GTD Method - David Allen's Getting Things Done®

“Your mind is for having ideas, not holding them.”

David Allen

GTD is today a very common acronym which means Getting Things Done. Getting Things Done was coined by David Allen in his book Getting Things Done and rests on the principle that a person needs to move stuff out of the mind by recording them externally.

What is Stuff?

David Allen defines “stuff:” anything you have allowed into your psychological or physical world that doesn’t belong where it is, but for which you haven’t yet determined the desired outcome and the next action step. [pg. 17 – Getting Things Done book]. On this blog and within the GSDfaster app you will see the word Stuff used frequently to reference the stuff you have offloaded or plan to offload into a trusted source, the GSDfaster app.

GTD Method explained

The GTD Method David Allen invented is built into the core of the GSDfaster app. To systematically stick to these fundamental principles here are the steps you should be aware of when using the app to make sure you are effective in following the GTD method.

Collect bucket

  • Collect everything (stuff) that catches your attention into GSDfaster app.
  • Remember that “Stuff” is a catchall word, which can refer to an email, something at the back of your mind, a note, a voice-mail, a scrap from a newspaper, etc., i.e. any item that has been collected.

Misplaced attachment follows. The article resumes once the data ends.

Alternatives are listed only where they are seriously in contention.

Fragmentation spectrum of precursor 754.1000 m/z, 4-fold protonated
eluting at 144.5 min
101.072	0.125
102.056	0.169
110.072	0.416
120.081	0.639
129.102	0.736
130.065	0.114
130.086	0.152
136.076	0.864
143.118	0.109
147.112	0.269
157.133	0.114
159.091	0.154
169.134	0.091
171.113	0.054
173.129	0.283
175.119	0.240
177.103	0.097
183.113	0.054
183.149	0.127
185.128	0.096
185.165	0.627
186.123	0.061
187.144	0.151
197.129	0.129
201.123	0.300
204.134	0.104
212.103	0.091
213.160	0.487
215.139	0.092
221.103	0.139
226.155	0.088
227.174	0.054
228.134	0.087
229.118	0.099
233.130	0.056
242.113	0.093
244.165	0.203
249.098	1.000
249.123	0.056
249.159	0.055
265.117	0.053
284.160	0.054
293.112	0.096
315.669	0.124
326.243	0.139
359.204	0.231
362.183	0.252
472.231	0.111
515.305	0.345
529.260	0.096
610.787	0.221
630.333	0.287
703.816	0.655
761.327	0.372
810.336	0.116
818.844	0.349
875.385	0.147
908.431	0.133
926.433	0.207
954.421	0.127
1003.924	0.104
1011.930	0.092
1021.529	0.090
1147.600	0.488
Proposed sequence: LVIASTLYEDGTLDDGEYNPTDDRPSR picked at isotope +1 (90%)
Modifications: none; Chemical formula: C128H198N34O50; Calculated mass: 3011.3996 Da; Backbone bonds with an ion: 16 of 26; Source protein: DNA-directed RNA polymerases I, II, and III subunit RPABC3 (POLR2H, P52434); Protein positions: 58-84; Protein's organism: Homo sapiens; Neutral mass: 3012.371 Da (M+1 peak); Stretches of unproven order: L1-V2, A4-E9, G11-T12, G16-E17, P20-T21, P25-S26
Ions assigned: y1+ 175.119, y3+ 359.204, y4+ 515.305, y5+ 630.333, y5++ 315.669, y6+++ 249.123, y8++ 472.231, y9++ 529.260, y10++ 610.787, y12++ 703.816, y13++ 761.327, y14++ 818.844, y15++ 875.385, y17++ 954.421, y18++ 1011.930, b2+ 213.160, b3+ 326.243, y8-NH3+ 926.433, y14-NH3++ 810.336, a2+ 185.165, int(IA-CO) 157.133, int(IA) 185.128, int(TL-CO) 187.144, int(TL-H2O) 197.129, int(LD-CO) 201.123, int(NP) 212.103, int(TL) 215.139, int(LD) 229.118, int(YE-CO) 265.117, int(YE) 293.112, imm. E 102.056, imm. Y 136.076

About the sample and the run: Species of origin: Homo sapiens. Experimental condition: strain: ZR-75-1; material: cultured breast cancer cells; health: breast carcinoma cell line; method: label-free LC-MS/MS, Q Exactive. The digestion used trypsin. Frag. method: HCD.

Process bucket

  • To gain control over the collected materials, you need to empty collected items regularly.
  • Emptying means deciding what to do with—not actually doing— by processing and organizing the items one by one.
  • So at the end of the day or in free time open the GSDfaster app and click on Process button in the footer.

Processing a bucket = strict workflow

1. Start at the top.
2. Deal with one item at a time.
3. Never put anything back into where you 1st collected it.
4. If an item requires action:

  • Do it (if it takes less than two minutes), OR
  • Delegate it, OR
  • Defer it.
5. If an item does not require action:
  • File it for reference, OR
  • Throw it away, OR
  • Incubate it for possible action later.

If it takes under two minutes to do something, it should be done immediately. The two-minute rule is a guideline, encompassing roughly the time it would take to formally defer the action.


The item “plane tickets for Sydney” was initially in the Project Plan “Travel to Sydney”, reminding you to order the tickets; now you are Waiting for them to arrive by post; if they don’t arrive, it will become a Next Action to call the company about the tickets; after you have used them, you may store the tickets as a Reference, so that later you could potentially use them as proof of expenses made.